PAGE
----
Ben Baldanza Spirit Airlines

Ben Baldanza Out as CEO of Spirit Airlines; Former AirTran CEO Replaces Him

“W hat Have Your Done For Me Lately” is a question asked by Janet Jackson in a hit song from the 1986 album Control, which can appropriately apply to the recent rash of firings and resignations of head coaches in the National Football League after their professional football teams experienced a disappointing season — and it also apparently applies to the chief executive officer of Spirit Airlines, who was abruptly replaced by the former chief executive officer of AirTran Airways, according to this official press release from Spirit Airlines.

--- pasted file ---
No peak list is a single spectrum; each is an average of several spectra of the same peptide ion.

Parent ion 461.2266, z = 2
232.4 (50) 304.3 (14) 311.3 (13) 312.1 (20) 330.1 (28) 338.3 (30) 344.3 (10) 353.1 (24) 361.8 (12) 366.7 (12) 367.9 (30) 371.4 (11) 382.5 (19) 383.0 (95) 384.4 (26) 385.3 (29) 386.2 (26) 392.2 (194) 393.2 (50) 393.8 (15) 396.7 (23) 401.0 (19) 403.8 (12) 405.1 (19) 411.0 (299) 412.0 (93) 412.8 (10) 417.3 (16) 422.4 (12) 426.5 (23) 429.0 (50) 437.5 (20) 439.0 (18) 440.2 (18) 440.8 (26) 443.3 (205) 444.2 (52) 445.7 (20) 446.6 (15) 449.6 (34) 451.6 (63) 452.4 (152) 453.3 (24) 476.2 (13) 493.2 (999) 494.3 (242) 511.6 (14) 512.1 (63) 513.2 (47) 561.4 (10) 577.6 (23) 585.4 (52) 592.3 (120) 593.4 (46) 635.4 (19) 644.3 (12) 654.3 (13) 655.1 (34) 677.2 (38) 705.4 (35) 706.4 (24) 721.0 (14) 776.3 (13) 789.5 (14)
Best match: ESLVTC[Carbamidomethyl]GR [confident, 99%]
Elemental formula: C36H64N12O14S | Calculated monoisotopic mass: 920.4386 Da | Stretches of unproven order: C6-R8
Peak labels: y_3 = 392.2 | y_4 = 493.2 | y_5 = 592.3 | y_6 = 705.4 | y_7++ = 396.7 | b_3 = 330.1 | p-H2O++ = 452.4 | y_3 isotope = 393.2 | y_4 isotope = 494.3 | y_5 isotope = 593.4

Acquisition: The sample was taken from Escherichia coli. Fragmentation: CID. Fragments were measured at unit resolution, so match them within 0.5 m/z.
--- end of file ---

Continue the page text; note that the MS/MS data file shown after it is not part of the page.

“Following the tremendous growth and success of Spirit over the last 10 years, the Board and I have concluded that this is the right time to implement an orderly succession plan,” said Ben Baldanza, who recently moved his family to the Washington, D.C. area.

The Legacy and Leadership Style of Ben Baldanza

Ben Baldanza led the commercial airline industry in its push for more and more ancillary airline fees ever since he became the chief executive officer of Spirit Airlines back in 2006; and the airline was transformed from losing money to becoming one of the most profitable airlines in the United States — if not the world — as I first reported in this article on Thursday, May 9, 2013.

In fact, his implementation of what came to be known as à la carte fees occurred early enough where frequent fliers believed that it was a phenomenon which solely pervaded ultra-low-cost airlines — only to be adapted by legacy airlines as well, as the significant profits simply could not be ignored…